Twisted Light Technology Could Replace Fiber Optics For Faster Communication


(Source: Indilens)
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Fiber optics were a major breakthrough in the industry, enabling record-breaking speeds of data transfer. That did not stop researchers and scientists from discovering even faster rates of data transfer. The latest research from the students of the University of Glasgow, working with their colleagues from Germany, New Zealand, and Canada have made groundbreaking progress with their twisted photons research.

Photons have been used in the past to carry information from one place to another and many experiments have been run to test their data carrying ability. What makes this research important is that the photons are able to carry this data wirelessly, drastically increasing the speed of data transfer.

The researchers have published the study in Science Advances in which they explain optical angular momentum (OAM). This is the concept of twisting light across open spaces. The photons were twisted by passing them through special holograms, giving them the desired OAM. These twisted photons, having the ability to travel across open spaces can carry more data in each transmission. The experiments in Germany showed that the method was effective across a mile of free space replicating an urban environment with all the potential sources of signal disruption.

(Source: University of Glasgow)

With huge amounts of data being consumed these days, a faster and more reliable source of data transfer is necessary. “In an age where our global data consumption is growing at an exponential rate, there is mounting pressure to discover new methods of information carrying that can keep up with the huge uptake in data across the world,” Dr. Martin Lavery, head of the Structured Photonics Research Group at Glasgow, said in a press release.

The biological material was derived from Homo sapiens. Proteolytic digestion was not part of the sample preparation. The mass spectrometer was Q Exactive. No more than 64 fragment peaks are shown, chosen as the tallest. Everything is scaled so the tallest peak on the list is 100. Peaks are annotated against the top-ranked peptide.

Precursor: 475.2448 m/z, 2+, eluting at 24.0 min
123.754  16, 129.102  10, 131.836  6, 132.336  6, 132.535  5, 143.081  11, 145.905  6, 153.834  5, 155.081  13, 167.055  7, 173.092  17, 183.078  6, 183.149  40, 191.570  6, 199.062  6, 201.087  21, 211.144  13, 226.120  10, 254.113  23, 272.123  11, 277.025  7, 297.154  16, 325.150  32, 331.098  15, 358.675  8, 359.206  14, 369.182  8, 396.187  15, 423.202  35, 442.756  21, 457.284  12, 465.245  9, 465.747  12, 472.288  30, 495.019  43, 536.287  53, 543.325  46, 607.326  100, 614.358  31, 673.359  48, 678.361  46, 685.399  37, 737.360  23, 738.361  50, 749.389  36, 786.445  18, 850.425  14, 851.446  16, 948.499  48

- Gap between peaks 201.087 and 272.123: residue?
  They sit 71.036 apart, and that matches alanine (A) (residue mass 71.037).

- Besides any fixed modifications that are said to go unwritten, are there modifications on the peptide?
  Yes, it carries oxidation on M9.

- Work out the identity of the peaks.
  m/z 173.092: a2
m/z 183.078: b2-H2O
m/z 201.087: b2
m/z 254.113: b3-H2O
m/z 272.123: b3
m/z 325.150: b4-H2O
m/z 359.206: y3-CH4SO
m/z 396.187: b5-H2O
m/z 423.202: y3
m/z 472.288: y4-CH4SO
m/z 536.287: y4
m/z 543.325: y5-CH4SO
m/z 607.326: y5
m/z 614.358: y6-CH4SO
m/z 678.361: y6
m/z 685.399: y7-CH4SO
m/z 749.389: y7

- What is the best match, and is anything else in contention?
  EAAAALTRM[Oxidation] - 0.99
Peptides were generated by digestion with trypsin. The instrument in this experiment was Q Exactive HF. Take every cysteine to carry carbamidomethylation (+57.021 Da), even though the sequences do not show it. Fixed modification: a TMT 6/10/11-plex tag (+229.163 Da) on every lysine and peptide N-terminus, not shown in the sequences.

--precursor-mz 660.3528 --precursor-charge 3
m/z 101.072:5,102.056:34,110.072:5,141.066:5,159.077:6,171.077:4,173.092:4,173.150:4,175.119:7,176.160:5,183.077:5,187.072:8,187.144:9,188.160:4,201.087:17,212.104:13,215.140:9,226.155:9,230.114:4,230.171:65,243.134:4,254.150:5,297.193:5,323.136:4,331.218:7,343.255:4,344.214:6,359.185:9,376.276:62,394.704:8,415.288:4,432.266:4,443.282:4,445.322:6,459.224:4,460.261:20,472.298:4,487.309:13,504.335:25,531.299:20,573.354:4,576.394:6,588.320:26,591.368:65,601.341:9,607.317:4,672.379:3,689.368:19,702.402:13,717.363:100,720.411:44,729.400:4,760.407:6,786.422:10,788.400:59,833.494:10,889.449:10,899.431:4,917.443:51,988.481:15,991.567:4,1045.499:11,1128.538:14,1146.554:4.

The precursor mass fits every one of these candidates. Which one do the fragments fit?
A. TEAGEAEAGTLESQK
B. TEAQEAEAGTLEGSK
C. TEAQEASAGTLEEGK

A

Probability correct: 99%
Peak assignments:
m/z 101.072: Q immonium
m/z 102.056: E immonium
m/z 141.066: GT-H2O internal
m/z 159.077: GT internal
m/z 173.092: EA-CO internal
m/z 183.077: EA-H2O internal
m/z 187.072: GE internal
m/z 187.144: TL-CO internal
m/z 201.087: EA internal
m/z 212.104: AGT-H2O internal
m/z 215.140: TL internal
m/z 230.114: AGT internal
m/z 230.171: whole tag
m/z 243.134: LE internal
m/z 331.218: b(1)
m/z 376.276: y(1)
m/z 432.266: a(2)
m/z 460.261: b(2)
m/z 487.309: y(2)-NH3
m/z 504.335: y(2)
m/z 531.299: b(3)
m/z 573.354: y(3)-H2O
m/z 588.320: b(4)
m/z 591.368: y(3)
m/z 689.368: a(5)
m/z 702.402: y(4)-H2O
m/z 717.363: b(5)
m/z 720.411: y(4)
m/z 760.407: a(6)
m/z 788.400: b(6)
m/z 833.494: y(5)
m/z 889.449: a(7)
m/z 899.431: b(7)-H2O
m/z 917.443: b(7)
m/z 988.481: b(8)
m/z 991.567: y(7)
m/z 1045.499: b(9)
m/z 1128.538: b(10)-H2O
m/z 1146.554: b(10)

“A complete, working optical angular momentum communications system capable of transmitting data wirelessly across free space has the potential to transform online access for developing countries, [defense] systems and cities around the world,” he added. Since fiber optics remain the fastest way of transferring information, Lavery believes that their method can “give us the bandwidth of [fiber], but without the requirement for physical cabling.”

Even though the method of twisted photons is effective, it is limited for now. Photons cannot be relied on to transmit data indoors. The limits of data it can handle effectively are still unknown, as is the effect of extreme weather conditions on the ability to carry this data.

That being said, it is still a promising discovery and can pave the way for future developments. “With these new developments, we are confident that we can now re-think our approaches to channel [modeling] and the requirement places on adaptive optics systems,” said Lavery. “We are getting ever closer to developing OAM communications that can be deployed in a real urban setting.”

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